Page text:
Morning Memo: A different look at NC’s Senate race
01/17/2014 8:13 AM
01/17/2014 8:13 AM
North Carolina political consultant John Davis says he sees a Kay Hagan-Thom Tillis showdown in the U.S. Senate race and expects Tillis to win.
In his recent subscriber-only Political Report, Davis said it’s in the numbers. For starters, he says, the landscape isn’t good for Hagan. No N.C. Democrat has won a second term in the U.S. Senate since 1968, the party is “in shambles,” polls show it tied, midterms aren’t kind to the White House and Hagan told the lie of the year when it came to healthcare.
“So, if it comes down to a race between Sen. Kay Hagan and Speaker Thom Tillis, it is highly likely that the two equally capable and equally funded combatants will be surrounded by equally savvy consultants and have the backing of equally malicious super PACs,” he writes. “Which brings me back to those facts and numbers (above), and why I believe that Thom Tillis is likely to upset Kay Hagan in North Carolina’s U.S. Senate race.”
Davis tries to give the race an independent eye but he obviously puts stock in the current GOP power structure. His bold prediction counters many Washington prognosticators. And he sees another dynamic that defies the conventional wisdom: Hagan cannot count on a divided Republican Party.
“Of course, the great hope of Brannon/Harris/Flynn/Grant is to force a primary runoff by ganging up on Tillis with enough outside super PAC attack ads that keep his vote below 40 percent,” he writes. “However, the odds are greater that they will splinter the hard right conservatives and Tillis will parlay a sizable cash and organizational advantage into a primary victory on May 6, 2014.
“Tillis’ legislative accomplishments are such that it will simply be too difficult for any Republican to get very far with an attempt to discredit his commitment to the conservative cause. In other words, even his on primary detractors will not likely stay divided against him for long. They want to defeat Hagan.” (Read his full report here.)
Whether he proves correct on this latter point, is the story to watch in the coming months.
*** Get a full roundup of North Carolina political news below in the Dome Morning Memo. And a note to readers: the Memo will return Tuesday after the holiday.***
TODAY IN POLITICS: Gov. Pat McCrory will hold a 9 a.m. event to release “Ready NC,” an emergency management smartphone app. At noon, he will attend a state employee gathering at a Raleigh church to remember Rev. Martin Luther King Jr. and present the John R. Larkins Award, one of state government’s highest honors.
The State Board of Community Colleges meets at 9 a.m. in Raleigh.
McCRORY SAYS N.C. WILL AVOID PUNISHMENT ON FOOD STAMPS: From his visit to Wilson, as reported by the Wilson Times, the governor said his discussions with the federal government “will at least stop any ramifications for future steps on food stamps.”
From the Times story: McCrory said the way the federal government handled the problem was not a way of cooperating with the state. But McCrory did not say if the warning from the federal government was warranted.
"Threatening the denial of food stamps for our citizens is unacceptable at a time when the states are actually trying to figure out the federal regulations and the constant changes. For them to send a threatening letter was not a productive or constructive move, especially for those who need the food stamps,” McCrory said.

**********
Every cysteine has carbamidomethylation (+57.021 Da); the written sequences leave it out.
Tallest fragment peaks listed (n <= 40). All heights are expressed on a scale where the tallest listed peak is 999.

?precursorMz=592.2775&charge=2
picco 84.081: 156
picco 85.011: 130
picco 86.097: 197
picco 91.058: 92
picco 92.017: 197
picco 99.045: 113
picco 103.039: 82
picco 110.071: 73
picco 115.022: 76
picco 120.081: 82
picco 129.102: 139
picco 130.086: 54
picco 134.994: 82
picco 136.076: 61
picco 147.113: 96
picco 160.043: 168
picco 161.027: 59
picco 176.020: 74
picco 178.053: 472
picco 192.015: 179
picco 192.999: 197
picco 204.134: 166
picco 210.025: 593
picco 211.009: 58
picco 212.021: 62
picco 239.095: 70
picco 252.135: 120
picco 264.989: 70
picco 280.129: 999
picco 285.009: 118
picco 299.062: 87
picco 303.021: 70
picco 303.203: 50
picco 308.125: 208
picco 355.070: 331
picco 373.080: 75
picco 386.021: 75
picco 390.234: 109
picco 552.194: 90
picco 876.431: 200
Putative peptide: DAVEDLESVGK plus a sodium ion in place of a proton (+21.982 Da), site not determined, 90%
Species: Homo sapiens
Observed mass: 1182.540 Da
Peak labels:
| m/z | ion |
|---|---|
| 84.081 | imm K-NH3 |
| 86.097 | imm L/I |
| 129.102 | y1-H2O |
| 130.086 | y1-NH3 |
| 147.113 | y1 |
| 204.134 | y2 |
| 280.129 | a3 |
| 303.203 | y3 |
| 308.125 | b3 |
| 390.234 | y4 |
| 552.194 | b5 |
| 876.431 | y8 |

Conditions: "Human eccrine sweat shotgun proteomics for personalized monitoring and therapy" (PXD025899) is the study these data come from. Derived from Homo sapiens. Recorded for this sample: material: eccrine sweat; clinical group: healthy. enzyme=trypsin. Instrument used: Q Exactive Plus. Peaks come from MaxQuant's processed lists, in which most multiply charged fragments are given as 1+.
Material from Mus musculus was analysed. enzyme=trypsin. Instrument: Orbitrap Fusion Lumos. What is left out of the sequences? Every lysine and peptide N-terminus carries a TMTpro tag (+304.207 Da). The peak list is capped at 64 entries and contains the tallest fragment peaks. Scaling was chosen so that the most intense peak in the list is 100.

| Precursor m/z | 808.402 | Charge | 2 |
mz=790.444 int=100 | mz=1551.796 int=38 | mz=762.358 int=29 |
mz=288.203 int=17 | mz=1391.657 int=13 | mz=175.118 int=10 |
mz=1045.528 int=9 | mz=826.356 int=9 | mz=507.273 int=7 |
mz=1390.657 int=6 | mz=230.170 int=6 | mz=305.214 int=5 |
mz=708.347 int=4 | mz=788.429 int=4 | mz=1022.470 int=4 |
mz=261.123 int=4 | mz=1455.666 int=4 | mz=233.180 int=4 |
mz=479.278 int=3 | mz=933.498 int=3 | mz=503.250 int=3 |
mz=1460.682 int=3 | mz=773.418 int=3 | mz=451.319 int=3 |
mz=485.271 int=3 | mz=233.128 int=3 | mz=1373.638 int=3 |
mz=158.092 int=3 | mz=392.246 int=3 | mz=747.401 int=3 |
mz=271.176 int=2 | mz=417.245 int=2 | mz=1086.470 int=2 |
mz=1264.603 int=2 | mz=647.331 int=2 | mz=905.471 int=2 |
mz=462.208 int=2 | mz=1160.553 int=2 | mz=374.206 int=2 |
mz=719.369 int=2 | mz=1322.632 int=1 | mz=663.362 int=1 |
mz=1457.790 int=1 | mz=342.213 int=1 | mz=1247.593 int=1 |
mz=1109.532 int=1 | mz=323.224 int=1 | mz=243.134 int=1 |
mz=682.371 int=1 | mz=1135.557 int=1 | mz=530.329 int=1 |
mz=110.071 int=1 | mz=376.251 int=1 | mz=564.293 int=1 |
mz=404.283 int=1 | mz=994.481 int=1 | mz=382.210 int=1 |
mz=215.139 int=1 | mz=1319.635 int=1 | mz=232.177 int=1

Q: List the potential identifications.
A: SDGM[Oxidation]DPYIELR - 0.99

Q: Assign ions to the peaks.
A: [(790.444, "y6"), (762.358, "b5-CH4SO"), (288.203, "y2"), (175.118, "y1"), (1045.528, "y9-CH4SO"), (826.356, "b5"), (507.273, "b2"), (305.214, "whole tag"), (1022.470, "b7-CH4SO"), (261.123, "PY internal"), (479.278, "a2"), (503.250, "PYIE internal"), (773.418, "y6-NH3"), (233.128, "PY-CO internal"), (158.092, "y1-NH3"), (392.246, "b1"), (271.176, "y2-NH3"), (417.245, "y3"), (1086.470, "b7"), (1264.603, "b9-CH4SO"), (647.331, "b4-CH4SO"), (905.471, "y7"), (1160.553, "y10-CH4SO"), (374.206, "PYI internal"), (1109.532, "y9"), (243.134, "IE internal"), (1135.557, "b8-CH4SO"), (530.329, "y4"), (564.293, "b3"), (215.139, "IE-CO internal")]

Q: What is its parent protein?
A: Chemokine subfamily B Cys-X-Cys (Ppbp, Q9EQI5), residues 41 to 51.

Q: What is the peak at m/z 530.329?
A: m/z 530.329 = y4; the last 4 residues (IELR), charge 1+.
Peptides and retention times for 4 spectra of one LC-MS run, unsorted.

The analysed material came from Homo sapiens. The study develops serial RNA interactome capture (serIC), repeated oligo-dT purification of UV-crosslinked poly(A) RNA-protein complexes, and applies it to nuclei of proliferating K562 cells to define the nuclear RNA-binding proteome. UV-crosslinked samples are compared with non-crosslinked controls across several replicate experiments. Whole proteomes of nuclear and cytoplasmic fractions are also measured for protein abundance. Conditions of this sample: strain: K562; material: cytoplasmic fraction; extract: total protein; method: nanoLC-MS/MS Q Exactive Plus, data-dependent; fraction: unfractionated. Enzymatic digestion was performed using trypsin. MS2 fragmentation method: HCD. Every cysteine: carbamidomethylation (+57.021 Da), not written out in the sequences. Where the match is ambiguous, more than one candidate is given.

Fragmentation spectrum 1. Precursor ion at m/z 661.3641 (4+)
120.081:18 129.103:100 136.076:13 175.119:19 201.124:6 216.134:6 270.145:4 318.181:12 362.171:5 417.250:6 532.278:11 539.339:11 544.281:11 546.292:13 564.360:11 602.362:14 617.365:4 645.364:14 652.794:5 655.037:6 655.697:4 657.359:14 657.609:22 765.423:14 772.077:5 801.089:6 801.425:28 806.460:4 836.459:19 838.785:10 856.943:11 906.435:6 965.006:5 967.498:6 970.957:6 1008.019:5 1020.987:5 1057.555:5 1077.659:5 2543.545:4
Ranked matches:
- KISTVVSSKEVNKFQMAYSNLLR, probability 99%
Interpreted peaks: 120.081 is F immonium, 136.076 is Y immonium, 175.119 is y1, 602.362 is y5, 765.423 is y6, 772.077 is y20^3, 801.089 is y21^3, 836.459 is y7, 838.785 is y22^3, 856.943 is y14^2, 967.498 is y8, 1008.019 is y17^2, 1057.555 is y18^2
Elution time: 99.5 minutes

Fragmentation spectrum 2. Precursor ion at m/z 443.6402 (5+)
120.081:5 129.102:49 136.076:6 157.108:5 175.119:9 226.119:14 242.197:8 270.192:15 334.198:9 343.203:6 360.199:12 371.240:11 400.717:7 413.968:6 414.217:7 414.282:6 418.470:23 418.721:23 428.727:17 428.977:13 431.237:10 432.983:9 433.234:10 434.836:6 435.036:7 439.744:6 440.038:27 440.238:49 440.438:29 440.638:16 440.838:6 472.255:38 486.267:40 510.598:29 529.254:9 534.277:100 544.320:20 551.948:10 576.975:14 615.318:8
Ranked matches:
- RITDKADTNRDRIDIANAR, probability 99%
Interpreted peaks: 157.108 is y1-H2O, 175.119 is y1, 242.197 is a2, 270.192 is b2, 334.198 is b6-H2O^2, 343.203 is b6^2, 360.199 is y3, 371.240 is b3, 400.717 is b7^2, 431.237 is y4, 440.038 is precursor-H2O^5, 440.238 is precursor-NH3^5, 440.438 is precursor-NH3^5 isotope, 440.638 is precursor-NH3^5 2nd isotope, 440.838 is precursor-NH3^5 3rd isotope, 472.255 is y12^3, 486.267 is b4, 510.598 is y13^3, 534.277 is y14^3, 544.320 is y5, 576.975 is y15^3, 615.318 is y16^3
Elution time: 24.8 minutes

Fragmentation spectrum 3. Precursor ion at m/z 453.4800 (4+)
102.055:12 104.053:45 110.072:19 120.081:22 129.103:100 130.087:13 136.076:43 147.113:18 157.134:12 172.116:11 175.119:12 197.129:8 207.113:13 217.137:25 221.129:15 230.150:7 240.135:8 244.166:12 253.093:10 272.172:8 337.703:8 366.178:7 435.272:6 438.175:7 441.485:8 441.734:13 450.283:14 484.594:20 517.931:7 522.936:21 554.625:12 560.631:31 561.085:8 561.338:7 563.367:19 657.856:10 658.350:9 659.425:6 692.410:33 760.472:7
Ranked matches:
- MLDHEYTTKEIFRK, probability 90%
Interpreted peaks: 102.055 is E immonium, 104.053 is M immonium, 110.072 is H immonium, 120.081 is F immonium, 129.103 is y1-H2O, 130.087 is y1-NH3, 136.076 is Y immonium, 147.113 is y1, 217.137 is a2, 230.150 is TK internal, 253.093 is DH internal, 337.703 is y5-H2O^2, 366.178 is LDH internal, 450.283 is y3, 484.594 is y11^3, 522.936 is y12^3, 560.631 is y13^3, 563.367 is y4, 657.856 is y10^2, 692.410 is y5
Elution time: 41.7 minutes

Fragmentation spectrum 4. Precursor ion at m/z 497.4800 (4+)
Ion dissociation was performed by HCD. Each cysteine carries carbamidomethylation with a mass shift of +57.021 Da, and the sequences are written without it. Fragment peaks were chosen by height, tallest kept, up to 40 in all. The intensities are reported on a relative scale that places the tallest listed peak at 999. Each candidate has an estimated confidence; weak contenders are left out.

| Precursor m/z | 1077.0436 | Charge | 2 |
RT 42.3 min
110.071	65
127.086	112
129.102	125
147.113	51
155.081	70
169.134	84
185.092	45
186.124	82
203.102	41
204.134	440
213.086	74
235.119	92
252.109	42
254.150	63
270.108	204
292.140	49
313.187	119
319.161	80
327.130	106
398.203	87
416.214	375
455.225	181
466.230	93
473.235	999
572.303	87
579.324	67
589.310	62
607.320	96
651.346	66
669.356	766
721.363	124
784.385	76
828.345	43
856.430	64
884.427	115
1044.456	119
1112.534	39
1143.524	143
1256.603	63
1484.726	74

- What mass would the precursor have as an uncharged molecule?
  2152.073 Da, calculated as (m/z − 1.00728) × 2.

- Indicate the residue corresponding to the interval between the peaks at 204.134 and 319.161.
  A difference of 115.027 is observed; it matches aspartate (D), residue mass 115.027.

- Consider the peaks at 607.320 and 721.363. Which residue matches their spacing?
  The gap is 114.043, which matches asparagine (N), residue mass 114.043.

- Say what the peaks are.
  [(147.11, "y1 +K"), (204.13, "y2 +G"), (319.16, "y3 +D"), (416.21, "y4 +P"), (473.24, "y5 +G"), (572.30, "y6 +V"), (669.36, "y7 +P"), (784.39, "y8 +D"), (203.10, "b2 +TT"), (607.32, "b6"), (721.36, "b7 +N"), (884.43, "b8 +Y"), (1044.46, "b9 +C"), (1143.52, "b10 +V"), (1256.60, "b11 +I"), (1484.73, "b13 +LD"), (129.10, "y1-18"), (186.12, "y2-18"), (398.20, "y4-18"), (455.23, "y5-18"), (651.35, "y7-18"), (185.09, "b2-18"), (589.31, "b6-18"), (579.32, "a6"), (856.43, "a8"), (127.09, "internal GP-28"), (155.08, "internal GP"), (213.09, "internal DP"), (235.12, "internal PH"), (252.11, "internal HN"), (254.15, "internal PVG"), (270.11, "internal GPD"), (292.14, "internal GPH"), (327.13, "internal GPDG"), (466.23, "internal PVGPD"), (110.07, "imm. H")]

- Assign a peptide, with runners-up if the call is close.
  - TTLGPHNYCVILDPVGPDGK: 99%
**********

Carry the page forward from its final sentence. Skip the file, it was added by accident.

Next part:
McCrory said the presidential aide told him the federal government would work with North Carolina. "We plan in the future for good positive cooperation as opposed to threatening letters which would have a severe impact on North Carolinians in need of those stamps,” McCrory said. Read more here.
A NOTE TO DENR EMPLOYEES: Amid the reorganization, new employee performance tracking system and layoffs at the state Department of Environment and Natural Resources, Secretary John Skvarla is delivering a message to employees:
“I would encourage everyone to include the following measurable goal in your Employee Performance Plan: “Smile, be happy, have fun, and enjoy the process.” If every day can begin with this mind-set we can accomplish anything!”
SHOULD OBAMA LOOK TO McCRORY’S ECONOMIC MESSAGE? From the National Journal -- President Obama heads for North Carolina on Wednesday, a state whose Republican governor seems to have swiped the president's feel-good message on the economy out from under him before he's even been able—or willing—to use it.
With Obama set to offer another sober dose of reality in a speech about how the recovery has fallen short, Gov. Pat McCrory has been declaring a "great Carolina comeback" due—naturally—to GOP policies, not anything out of the White House.
And yet, there's still no sign from the administration that the president is prepared to strike a sunnier tone on the economy. Read more here.
DEMOCRATS USE LAWSUIT TO POINT AT WOS: “We’ve said from the beginning, the challenges facing DHHS are not about politics, they’re about people,” Senate Democratic leader Martin Nesbitt said in a statement. “And thanks to the continued failures of the McCrory administration, people have been hurt. In this case, doctors were being put of business. They’ve been shouting for help, but Governor McCrory refuses to demand a plan from his appointees to solve these problems – and so now doctors are forced to sue. This is no way to govern.” Read more here.
HAGAN SUPPORTS LESS POULTRY PLANT OVERSIGHT: If the Obama administration gives the green light, soon fewer federal inspectors will be present in poultry processing plants, and the lines will be allowed to speed up, a change that critics say could be risky for both food and worker safety.